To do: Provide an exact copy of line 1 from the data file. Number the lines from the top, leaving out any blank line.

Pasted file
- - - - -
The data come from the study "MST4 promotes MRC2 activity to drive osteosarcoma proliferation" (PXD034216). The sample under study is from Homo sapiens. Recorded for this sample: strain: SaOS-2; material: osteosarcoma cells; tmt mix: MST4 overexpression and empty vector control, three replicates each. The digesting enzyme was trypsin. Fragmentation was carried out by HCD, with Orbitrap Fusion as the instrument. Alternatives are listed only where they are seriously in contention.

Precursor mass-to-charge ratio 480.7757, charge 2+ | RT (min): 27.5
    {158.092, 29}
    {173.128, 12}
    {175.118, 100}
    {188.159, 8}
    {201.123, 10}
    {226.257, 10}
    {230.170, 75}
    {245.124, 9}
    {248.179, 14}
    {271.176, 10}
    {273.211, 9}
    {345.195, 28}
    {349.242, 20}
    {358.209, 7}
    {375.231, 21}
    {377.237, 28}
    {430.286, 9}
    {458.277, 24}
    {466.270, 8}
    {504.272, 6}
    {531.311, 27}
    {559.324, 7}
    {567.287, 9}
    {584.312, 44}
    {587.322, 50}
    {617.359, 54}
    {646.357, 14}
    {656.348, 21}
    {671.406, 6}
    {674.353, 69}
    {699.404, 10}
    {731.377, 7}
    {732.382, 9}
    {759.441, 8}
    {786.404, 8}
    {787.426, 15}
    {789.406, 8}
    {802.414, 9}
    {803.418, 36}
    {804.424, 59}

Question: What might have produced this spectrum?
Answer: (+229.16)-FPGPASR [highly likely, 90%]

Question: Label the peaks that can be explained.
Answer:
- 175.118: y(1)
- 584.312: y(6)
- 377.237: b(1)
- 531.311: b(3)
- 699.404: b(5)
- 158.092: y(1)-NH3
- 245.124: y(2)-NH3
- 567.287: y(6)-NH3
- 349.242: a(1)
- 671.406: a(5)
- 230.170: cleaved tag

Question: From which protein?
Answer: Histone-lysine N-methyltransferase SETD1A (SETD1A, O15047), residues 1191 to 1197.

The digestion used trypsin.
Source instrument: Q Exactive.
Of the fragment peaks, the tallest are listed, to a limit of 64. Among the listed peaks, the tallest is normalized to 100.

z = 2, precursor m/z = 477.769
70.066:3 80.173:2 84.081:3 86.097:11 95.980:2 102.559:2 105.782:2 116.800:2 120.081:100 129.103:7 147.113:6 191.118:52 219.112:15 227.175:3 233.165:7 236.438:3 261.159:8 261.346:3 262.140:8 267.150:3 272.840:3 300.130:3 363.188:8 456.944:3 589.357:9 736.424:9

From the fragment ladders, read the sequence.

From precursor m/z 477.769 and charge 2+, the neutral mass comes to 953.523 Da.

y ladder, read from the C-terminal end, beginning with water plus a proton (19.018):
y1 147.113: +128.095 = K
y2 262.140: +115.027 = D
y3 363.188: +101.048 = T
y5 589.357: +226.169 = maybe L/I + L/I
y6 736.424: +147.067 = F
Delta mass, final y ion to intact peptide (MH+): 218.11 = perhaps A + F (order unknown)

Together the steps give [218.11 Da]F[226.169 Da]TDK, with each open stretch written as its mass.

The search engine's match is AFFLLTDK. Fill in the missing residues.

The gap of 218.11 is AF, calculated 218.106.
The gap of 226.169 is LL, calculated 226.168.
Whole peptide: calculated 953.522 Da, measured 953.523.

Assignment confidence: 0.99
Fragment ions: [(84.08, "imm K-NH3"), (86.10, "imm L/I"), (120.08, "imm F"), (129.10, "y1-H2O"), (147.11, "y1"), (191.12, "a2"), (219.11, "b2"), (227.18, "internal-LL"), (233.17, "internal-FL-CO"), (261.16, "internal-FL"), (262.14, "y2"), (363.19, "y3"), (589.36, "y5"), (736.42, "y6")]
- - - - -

The data come from the study "MST4 promotes MRC2 activity to drive osteosarcoma proliferation" (PXD034216). The sample under study is from Homo sapiens. Recorded for this sample: strain: SaOS-2; material: osteosarcoma cells; tmt mix: MST4 overexpression and empty vector control, three replicates each. The digesting enzyme was trypsin. Fragmentation was carried out by HCD, with Orbitrap Fusion as the instrument. Alternatives are listed only where they are seriously in contention.